Pump and stomp

Entertainment People

July 1, 2023

Young mountain bikers find community on the trail.

by Vanessa Infanzon

Matilda Gentry learned how to mountain bike when she was only 6 years old and started racing with a team just two years later. Her dad, Shawn Gentry, introduced her to the sport. Gentry is an avid rider and owner of CLTMTB, a Charlotte business offering mountain-bike instruction, coaching, day camps and skills clinics. “It’s a great place to meet new people,” 15-year-old Matilda says. “I love going really fast.”

Matilda was the reason Gentry launched CLTMTB. When his daughter was 9, Gentry looked for a summer camp for mountain biking and couldn’t find one specifically focused on riding. Matilda suggested they start one. At first, Gentry laughed it off, but the seed was planted. He began researching what certifications he’d need to run a camp. 

In 2018, Gentry ran five weeks of summer camp and lost $700. For many weeks, only three or four kids showed up. Though Matilda was discouraged, Gentry didn’t give up hope. He decided to lean on his background in branding and creative marketing to attract more campers. “I said, ‘Let’s stick with it. We’re going to take pictures every day; we’re going to post on Instagram every day. We’re going to build this thing, and you watch.’ And so, that’s what we did.”

By the next summer, the camp doubled in size, and Gentry broke even. He had 14 to 15 kids a week for six weeks. Gentry added CLTMTB Club, an after-school program for elementary and middle-school students ages 8 and up. They meet three days a week for skills training and rides on various trails. “It’s a community of like-minded young mountain bikers who get together and ride in a safe and controlled atmosphere,” Gentry says. 

On that fateful day in mid-March 2020, when the country shut down due to Covid, Gentry worried CLTMTB would close. It had become his main source of income, supplemented by his graphic design and marketing business. Within 24 hours, people were told to stay home unless they were outside exercising and staying six to eight feet away from others. 

Matilda Gentry, left. Shawn Gentry, right, with a young mountain-biking enthusiast.

“A lightbulb went off,” he says. “That’s what we do anyway. We’re outdoors; they should always be a bike-length away from each other.”

Shawn took this as an opportunity to offer his services to kids who couldn’t go to school but still needed something to do. He limited enrollment and developed a strict Covid protocol — and had zero instances of the illness. 

Now, CLTMTB offers seven weeks of summer camp for up to 32 children each week. Though each week is structured, Shawn often tweaks it based on the skill level of the participants. Each Monday begins with a safety check on bikes and gear and a discussion about common dangers such as animals, bugs and poison ivy. 

“I break them into skill groups, not necessarily age groups,” he says. “My mantra is, you are here to progress your skills so you become a better mountain biker.”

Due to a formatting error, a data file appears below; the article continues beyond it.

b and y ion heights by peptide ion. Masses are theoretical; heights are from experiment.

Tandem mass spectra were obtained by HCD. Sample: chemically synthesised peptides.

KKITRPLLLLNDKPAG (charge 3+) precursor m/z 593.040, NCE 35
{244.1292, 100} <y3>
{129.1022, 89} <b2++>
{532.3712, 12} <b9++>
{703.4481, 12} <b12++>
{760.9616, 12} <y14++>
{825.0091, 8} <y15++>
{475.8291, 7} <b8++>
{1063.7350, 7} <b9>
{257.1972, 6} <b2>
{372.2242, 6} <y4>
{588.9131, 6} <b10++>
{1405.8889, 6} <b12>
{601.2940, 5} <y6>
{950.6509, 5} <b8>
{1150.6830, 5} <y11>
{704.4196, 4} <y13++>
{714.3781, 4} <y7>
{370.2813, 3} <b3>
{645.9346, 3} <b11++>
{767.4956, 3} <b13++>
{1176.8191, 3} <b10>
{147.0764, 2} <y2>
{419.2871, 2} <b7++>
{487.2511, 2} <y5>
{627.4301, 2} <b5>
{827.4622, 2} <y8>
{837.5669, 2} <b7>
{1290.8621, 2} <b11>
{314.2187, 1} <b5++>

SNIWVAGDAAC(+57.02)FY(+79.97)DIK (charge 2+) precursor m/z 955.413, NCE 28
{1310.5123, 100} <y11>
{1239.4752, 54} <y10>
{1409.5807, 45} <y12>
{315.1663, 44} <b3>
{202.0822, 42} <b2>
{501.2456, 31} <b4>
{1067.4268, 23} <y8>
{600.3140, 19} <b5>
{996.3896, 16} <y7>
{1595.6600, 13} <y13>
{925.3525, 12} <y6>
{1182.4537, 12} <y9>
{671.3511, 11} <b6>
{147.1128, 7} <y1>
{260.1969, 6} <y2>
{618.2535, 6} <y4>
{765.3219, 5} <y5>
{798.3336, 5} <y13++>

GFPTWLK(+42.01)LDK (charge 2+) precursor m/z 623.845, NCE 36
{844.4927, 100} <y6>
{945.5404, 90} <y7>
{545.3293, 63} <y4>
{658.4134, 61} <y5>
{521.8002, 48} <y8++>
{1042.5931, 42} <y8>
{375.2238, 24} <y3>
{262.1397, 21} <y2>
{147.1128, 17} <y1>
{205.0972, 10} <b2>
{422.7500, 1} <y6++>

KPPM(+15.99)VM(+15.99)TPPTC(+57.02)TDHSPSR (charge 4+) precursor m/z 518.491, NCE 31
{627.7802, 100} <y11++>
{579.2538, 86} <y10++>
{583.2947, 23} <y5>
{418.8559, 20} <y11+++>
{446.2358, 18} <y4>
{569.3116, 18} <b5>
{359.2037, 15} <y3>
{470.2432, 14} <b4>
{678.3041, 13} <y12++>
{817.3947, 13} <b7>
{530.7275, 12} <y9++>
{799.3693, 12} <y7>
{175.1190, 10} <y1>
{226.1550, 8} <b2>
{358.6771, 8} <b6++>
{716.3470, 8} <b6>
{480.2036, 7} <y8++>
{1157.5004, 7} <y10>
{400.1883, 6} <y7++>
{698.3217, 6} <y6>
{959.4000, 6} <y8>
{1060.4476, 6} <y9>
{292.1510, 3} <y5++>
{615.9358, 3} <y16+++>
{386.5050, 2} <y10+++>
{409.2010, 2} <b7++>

Gentry’s daughter Matilda serves as an assistant instructor during summer camp and throughout the year for the Juniors Club, an after-school program for sixth-12th graders that meets at Charlotte parks three times a week. Matilda’s in charge of the fastest kids, a rowdy pack of advanced 12- to 14-year-old boys, Gentry says. 

Campers participate in 40-minute segments for skills instruction on and off the bike and two trail rides per day. Gentry has a mandatory one-hour break in the shade for eating, hydrating and resting. “The biggest challenge I have is getting them off the bike for an hour a day to relax,” he says.  SP

CLTMTB offers summer camps, after-school programs, clinics and private coaching for children and adults. Learn more at cltmtb.com.

Happy trails

North Carolina, known as the Great Trail State, declared 2023 as the Year of the Trail. It’s a chance to highlight biking, hiking, paddling and horseback riding paths across the state and get people moving. Shawn Gentry, founder of CLTMTB, is also a trail coordinator with Tarheel Trailblazers, a nonprofit dedicated to advocacy, education and mountain-bike trailbuilding and maintenance. Gentry suggests having the right equipment before venturing out: helmet, eye protection, gloves, padded cycling shorts, proper shoes and the right bicycle for you. A few lessons may make the experience more rewarding, he says.

Gentry recommends the following mountain-bike trails near Charlotte.

Playground Loop at Park Road Park

This loop is easy for kids and beginners to get used to riding on singletrack trails. It also includes obstacles and a few jumps for more advanced riders.
Length: 1-mile loop 
Best for: beginner and intermediate

Lake Loop at the Whitewater Center
A popular trail through the woods has a variety of challenges. Weekends can get crowded with hikers and bikers.
Length: 3 miles
Best for: beginner and intermediate

Colonel Francis Beatty Park
New riders will enjoy the 3.7-mile green loop, a sandy route with some gullies. Advanced riders can test their skills on Beatty’s Black, featuring a narrow obstacle, a natural rock garden and jumps. Practice building and maintaining momentum without pedaling over roots on the pump track.
Length: varies
Best for: beginner, intermediate and expert

Sherman Branch Nature Preserve
A smooth and flowing (with berms and rollers) trail. Parking can be tight on the weekends.
Length: 11.5 miles
Best for: beginner, intermediate and expert

Featured image: Shawn Gentry founded CLTMTB after he couldn’t find a camp dedicated to mountain biking for his daughter, Matilda. Photographs courtesy Shawn Gentry.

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